The most impressive thing about Batman: Arkham City is just that; Arkham City. It’s massive, brilliantly designed, and fantastically atmospheric. The city is loaded with nods to the Batman universe and mythology, and people who are familiar with those things will be in heaven. Even though I’m not personally familiar with them, the game does a very good job of explaining almost everything you stumble upon with a bit of back-story in your files. I found myself reading every little thing I came across, and learning about some of the Batman mythology as I played through Arkham City.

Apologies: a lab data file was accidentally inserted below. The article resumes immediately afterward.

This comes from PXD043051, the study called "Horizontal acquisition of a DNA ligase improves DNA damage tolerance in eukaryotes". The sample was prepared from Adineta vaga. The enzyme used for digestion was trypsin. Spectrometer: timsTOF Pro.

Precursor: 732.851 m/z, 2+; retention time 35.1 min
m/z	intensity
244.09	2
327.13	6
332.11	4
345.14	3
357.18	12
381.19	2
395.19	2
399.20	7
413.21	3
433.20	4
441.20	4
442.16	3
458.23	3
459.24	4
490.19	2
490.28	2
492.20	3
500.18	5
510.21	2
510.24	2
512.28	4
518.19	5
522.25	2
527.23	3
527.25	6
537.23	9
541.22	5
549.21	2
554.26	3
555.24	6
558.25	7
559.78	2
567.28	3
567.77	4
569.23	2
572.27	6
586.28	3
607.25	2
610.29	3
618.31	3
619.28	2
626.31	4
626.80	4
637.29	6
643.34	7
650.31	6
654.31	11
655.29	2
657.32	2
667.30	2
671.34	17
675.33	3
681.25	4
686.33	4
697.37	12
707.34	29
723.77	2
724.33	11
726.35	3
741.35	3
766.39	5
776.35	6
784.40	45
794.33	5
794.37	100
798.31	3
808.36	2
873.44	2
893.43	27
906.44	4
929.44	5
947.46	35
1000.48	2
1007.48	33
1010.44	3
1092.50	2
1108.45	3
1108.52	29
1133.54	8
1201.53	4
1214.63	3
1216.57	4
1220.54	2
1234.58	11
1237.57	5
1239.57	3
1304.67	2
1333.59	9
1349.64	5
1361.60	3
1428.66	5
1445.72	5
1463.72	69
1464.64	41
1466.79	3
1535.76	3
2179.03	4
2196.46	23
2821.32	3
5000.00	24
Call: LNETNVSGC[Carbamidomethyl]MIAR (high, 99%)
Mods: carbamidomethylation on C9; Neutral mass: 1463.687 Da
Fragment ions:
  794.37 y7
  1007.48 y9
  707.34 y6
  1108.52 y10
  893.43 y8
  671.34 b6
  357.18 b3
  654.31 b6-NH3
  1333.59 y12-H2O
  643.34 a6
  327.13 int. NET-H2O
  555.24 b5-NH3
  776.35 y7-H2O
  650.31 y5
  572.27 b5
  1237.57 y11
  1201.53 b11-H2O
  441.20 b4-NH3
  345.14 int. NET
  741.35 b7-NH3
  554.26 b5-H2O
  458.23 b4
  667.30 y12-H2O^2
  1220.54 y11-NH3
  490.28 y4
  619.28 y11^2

Batman: Arkham City is also beautiful. Both from a design perspective and in sheer graphical fidelity. The entire city is meticulously designed, with an incredible level of detail. The game looks gorgeous, with a gritty theme consistent throughout that truly makes it feel as if you were actually in Gotham City. Character models all look good and the voice acting ranges from acceptable, to brilliant. Batman sounds good, but the real star of the show is The Joker. Mark Hammill is fantastic, and his performance is one of the best I’ve heard in any game, ever. The majority of the major characters in Arkham City are also voiced well, apart from Catwoman, who I found slightly annoying. The typical goons roaming around the city have surprisingly varied dialogue and don’t sound offensively bad, but even so, it gets old hearing them as you glide through the city, or try to listen to more important dialogue, which they will occasionally talk over.